College and Degree Program Search College and Degree Program Search:
Accredited Bachelor Degree Online

College and University Education News

Computer Science Could Change Environment

Computer Science Could Change Environment

Saturday, Apr, 14, 2018 05:01PM

Just as new ways to apply computer science to the everyday world continue to pop up, so do innovations in environmental science and the use of electricity.

A new computer model from a California university combines to the two sciences, which some experts say will make the capture of carbon emissions to reduce greenhouse gases a much more affordable reality. Armed with a computer science degree or training in computer engineering information, the researchers set out to find a way to more efficiently capture carbon dioxide. Current technologies use about one-third of energy generated by plants, but the new computer model would increase that amount, according to ScienceDaily.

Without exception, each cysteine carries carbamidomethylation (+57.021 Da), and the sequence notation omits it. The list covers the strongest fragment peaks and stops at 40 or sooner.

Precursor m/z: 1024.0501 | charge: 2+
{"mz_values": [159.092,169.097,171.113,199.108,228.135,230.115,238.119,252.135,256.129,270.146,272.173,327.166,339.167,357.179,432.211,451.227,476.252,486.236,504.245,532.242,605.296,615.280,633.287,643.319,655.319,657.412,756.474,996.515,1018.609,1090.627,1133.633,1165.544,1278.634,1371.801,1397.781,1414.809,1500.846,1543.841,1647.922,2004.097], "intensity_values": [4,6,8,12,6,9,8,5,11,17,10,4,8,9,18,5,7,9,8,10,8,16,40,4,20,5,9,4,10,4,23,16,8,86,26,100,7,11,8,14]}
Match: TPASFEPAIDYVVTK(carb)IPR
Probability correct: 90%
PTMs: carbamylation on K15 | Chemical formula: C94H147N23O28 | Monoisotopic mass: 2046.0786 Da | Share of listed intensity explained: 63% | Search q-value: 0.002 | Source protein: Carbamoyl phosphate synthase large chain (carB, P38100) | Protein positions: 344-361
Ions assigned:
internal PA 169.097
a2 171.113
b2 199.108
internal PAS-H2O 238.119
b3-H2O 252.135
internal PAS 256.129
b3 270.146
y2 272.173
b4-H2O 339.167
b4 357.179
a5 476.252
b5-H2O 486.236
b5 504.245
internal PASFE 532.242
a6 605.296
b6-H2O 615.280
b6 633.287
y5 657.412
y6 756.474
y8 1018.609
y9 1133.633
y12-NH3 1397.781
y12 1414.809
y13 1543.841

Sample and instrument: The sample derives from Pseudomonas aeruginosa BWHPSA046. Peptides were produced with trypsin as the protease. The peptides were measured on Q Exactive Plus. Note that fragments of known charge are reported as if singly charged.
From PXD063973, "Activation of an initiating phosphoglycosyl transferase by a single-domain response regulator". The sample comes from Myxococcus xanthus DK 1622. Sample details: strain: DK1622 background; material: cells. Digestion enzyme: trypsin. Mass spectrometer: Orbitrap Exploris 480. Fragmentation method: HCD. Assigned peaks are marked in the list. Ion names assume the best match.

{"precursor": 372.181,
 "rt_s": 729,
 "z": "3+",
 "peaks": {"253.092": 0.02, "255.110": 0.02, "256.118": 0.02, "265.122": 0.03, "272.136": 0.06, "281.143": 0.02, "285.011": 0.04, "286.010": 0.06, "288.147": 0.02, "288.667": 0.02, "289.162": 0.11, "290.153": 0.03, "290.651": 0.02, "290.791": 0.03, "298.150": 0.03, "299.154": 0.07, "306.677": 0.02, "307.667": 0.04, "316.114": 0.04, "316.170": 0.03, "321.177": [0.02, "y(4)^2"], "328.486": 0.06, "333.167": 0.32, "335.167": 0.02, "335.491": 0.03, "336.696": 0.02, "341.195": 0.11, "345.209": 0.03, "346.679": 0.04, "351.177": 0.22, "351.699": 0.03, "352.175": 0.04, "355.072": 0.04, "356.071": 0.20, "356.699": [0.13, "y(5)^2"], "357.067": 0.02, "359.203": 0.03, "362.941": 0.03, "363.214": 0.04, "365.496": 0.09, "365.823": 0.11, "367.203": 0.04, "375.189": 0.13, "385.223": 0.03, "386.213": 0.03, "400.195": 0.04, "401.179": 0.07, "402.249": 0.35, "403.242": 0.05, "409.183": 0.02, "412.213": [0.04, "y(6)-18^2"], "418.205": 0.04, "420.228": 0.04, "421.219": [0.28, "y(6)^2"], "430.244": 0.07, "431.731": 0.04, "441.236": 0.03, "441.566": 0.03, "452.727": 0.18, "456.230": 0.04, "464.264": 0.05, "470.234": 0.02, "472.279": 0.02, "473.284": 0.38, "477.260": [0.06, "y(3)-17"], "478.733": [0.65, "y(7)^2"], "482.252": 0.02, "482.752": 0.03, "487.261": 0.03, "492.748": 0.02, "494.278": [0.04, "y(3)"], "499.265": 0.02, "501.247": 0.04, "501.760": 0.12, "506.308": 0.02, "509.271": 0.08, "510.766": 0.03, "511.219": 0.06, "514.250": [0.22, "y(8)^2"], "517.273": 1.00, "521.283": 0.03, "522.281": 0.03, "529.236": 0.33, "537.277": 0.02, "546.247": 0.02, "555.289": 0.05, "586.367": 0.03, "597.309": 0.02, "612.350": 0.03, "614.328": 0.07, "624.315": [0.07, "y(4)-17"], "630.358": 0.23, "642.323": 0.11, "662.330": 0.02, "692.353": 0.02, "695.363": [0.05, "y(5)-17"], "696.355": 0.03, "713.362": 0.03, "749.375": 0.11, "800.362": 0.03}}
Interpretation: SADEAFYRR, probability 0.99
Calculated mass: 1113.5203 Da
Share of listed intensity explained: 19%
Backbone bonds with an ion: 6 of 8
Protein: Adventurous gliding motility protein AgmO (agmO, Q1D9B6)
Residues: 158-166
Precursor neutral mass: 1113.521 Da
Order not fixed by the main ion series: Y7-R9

"The current on-the-shelf process of carbon capture has problems, including environmental ones, if you do it on a large scale," said Berend Smit, chancellor's professor in the university's department of chemical and biomolecular engineering and a faculty senior scientist in the Materials Sciences Division at Lawrence Berkeley National Laboratory. "Our calculations show that we can reduce the parasitic energy costs of carbon capture by 30 percent with these types of materials, which should encourage the industry and academics to look at them."

Governments and scientists from around the world have begun to pay more attention to the capture and storage of carbon, which often is stored underground. The Intergovernmental Panel on Climate Change says the practice could contribute 10 to 55 percent of the worldwide energy mitigation effort in the rest of the 21st century, Time magazine reported.

While some have questioned the safety of the practice, other experts - like Norway's Bjorn Berger - said safety disasters such as one in 1986 in Cameroon that killed 1,700 people are unlikely. In fact, his country recently captured and buried carbon and told Time that it's still in tact.

"We study it very carefully and know exactly what it does," he said. "If we get realistic about the fact that we need the fossil fuels in the development of places like China and India, then this is a way to make that acceptable."

College & University Education News